Interview: Bonnie Wurzbacher

This week’s interview features Bonnie Wurzbacher, Senior Vice President, Global Customer & Channel Leadership, The Coca-Cola Company. Bonnie began her career in 1984 as a national account executive at the Minute Maid division of The Company. Now, she is a passionate advocate for the role of ethical, sustainable business in advancing God’s purposes in the world and for women in leadership, which is what we talked to her about today.


4word: You’ve said, “You don’t get meaning from your work, you bring meaning to your work.” Can you explain what you mean by that?

Bonnie: I first heard that phrase in a sermon years ago at our church, and it really struck a chord with me. I realized I had been searching for “meaningful” work, rather than understanding that all work is important to God. To better understand God’s purpose for business in this world, I began asking myself how my daily work honored God and others.

I had to go all the way back to Genesis 1: 27-28 to be reminded that we were actually created to participate in God’s agenda for this world! Eventually, I realized I had begun to think of my work, primarily, as a means to make a living while I served God elsewhere. If the place I spent the majority of my time wasn’t important to God, then what was? That’s what prompted me to begin looking at my work from God’s point of view and to learn how to honor Him and others through it.

4word: How do you apply this concept in your own job?

Bonnie: I used to think serving God in my work meant being ethical and sharing my faith. Yet, the company’s “code of conduct” required ethical behavior of everyone and, frankly, I could count on both hands how many spiritual conversations I had ever had at work. Was that all it was about? I eventually came to understand that we are also called to honor God in the actual product and the process of our work.

When I looked closely at my own company, I began to see that besides making and marketing refreshing, non-alcoholic beverages, it contributed to the sustainable, economic well-being of communities around the world. The Coca-Cola system generates almost 1 million jobs across 206 countries, and for every job they create, another 10 jobs are created indirectly in those communities. Besides the salaries and benefits from these jobs, they spend billions in local purchases of supplies, capital, dividends and taxes that fuel local economies. They also make meaningful contributions to the social and environmental well- being of the communities they serve: clean water, recycling and more.

Once I understood the difference my company made in the world, I could see how to be more intentional in bringing my abilities and experiences to my job. I also began to appreciate the huge sphere of influence and relationships I was exposed to each day and that my work was an important way to impact the world for good. Once I saw my work from that perspective and understood God’s purposes for it, I was able to see more clearly how to bring meaning to it.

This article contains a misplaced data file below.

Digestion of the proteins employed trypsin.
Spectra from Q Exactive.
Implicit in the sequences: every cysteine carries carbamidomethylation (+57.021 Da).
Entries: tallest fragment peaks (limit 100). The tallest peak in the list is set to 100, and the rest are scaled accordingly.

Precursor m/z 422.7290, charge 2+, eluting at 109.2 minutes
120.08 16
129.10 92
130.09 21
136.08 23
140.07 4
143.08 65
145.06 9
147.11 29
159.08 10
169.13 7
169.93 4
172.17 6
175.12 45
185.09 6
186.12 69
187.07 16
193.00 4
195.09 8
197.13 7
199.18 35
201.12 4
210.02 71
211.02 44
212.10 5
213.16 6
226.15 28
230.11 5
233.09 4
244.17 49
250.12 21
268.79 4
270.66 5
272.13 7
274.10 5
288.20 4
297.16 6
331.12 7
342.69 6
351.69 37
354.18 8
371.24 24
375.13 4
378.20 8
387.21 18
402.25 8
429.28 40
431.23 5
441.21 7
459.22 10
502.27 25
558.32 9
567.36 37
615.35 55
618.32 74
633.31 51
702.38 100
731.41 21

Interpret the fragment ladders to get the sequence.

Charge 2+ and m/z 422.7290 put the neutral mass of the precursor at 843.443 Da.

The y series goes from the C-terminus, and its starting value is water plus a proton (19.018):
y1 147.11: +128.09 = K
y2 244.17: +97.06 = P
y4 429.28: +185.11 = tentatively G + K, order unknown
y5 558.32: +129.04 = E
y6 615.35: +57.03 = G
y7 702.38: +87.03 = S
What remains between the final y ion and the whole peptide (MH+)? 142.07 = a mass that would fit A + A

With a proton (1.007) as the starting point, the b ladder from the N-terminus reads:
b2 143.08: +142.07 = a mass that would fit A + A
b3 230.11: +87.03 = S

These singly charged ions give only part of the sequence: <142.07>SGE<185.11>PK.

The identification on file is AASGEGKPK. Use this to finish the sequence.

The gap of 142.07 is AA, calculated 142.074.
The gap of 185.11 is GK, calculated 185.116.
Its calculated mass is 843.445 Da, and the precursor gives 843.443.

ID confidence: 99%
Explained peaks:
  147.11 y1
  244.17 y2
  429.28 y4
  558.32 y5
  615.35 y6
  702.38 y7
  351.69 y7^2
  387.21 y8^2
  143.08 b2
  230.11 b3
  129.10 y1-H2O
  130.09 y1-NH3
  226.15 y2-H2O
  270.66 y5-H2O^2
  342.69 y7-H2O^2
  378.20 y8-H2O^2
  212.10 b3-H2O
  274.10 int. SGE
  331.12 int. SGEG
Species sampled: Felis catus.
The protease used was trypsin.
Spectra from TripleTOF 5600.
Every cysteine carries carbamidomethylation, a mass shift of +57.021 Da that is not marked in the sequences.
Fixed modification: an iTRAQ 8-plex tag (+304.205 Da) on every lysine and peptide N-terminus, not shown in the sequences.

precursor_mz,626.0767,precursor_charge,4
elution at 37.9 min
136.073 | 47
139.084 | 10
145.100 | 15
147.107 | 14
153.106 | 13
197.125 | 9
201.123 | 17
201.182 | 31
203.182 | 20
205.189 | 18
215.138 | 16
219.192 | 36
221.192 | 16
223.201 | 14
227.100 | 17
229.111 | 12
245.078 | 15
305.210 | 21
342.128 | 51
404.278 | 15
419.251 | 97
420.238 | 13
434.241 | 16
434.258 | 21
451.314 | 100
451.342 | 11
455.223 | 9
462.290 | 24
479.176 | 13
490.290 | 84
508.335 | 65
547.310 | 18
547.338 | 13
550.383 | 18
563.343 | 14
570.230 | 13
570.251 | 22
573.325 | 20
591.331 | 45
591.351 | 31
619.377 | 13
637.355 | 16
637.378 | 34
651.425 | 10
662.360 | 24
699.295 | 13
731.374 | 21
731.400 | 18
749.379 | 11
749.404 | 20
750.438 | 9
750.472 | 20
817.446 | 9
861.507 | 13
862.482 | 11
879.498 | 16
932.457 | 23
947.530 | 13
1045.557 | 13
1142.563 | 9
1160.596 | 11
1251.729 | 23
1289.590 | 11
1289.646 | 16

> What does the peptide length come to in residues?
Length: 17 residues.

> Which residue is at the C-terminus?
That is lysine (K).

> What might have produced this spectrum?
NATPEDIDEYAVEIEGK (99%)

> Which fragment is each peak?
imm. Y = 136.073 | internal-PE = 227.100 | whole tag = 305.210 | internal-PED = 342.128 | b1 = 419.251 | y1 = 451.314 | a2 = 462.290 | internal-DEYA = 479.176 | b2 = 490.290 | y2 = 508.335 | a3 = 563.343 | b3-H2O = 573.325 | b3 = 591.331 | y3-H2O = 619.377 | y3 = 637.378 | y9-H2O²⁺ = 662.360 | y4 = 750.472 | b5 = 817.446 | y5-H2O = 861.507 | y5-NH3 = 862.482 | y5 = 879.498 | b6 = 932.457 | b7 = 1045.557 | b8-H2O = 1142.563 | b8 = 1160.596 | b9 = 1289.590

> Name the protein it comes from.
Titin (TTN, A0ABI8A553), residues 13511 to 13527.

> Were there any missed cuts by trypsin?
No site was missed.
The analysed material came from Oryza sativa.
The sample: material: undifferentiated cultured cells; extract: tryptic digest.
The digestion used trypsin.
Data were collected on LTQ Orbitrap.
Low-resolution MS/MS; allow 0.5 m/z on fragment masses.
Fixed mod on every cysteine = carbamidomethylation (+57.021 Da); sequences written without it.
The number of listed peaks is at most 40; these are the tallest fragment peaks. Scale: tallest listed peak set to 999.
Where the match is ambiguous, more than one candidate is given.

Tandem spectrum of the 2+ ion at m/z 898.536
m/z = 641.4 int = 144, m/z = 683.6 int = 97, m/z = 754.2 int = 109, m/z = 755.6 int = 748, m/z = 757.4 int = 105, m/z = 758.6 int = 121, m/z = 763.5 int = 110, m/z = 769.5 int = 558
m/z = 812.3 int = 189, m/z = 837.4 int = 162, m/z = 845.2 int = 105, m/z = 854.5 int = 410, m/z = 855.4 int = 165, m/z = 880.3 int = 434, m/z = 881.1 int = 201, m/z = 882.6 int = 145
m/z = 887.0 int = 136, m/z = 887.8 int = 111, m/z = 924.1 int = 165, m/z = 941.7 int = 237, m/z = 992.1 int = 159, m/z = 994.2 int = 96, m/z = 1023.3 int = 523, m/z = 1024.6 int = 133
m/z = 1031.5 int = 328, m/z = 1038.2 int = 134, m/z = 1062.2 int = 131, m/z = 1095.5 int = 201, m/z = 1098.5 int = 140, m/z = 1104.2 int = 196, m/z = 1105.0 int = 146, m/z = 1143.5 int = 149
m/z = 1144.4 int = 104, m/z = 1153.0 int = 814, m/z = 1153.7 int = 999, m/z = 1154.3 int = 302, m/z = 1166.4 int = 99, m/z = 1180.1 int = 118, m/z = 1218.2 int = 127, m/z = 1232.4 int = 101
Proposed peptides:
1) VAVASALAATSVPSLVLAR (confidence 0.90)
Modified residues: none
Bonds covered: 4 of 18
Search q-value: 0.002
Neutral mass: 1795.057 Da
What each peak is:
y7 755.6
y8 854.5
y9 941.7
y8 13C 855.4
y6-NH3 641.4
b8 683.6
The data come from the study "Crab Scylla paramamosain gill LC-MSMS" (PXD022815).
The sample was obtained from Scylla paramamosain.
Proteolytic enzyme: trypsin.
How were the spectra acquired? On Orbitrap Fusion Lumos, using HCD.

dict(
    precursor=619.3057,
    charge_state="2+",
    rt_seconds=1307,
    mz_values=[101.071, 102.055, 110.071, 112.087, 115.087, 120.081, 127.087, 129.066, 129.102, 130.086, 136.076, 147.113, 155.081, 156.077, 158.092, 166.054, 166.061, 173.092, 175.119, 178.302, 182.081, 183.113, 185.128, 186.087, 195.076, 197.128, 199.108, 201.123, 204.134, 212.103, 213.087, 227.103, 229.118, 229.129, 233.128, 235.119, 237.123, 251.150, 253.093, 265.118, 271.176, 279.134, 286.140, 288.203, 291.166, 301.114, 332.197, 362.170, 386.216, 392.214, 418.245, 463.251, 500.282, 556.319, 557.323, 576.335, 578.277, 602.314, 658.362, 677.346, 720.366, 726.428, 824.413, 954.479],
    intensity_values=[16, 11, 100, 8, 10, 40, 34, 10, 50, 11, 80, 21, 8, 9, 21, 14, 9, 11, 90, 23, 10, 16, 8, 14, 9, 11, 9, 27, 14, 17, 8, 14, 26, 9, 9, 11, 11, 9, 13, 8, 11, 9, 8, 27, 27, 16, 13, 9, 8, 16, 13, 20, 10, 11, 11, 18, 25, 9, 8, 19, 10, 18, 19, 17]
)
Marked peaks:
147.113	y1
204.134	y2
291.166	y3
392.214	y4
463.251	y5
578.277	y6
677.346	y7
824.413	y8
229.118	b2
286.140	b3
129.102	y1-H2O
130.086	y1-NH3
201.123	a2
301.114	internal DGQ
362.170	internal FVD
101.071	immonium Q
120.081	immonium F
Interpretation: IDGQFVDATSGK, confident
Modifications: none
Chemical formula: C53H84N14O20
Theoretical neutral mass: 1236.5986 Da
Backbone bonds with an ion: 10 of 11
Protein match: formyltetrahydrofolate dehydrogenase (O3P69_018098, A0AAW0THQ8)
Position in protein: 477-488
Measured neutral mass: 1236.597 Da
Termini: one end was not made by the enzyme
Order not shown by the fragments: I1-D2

4word: You have pointed out in previous interviews that women make up 50 percent of the workforce but that leadership roles in churches, businesses, politics, etc. don’t reflect this. How does this imbalance of women in the workforce vs. women in leadership roles affect society?

Bonnie: I see it primarily as a talent development opportunity. If an organization is not fully using the gifts and abilities of 50% of its workforce, that presents a problem. U.N. studies also show there is a direct correlation between almost every country’s GDP growth and the education level and workforce participation of their women. How can any organization perform to the best of its ability without fully leveraging its “human capital?” Simply put, having an organization’s leadership reflect its workforce means having better leaders, and having better leaders means having a better organization. I believe that many churches could and should be making a stronger contribution in this area.

4word: Why do you think women aren’t filling 50% of those leadership roles? What can today’s young, professional women do to change that?

Bonnie: There isn’t an easy answer to this one, but I think it comes down to a few, important things. First, women need to aspire (and be encouraged to aspire) to leadership roles and take their gifts seriously. They need to understand that their work is important to God and a meaningful way to serve Him. They need mentors and role models who will advise and support them as their careers take shape. If they marry, it should be to someone who admires and encourages their leadership skills. Having a husband who fully supports and appreciates his wife’s career – and is willing to take on more family responsibilities – is a very important piece to the puzzle. I have been most blessed in that regard!


You’ve heard Bonnie’s thoughts. Now it’s your turn. How do you bring meaning to your job? And what about Bonnie’s advice for young professional women on advancing in leadership: are you taking your gifts seriously? Is there someone in your life encouraging you to aspire to leadership roles? Let us know in the comments!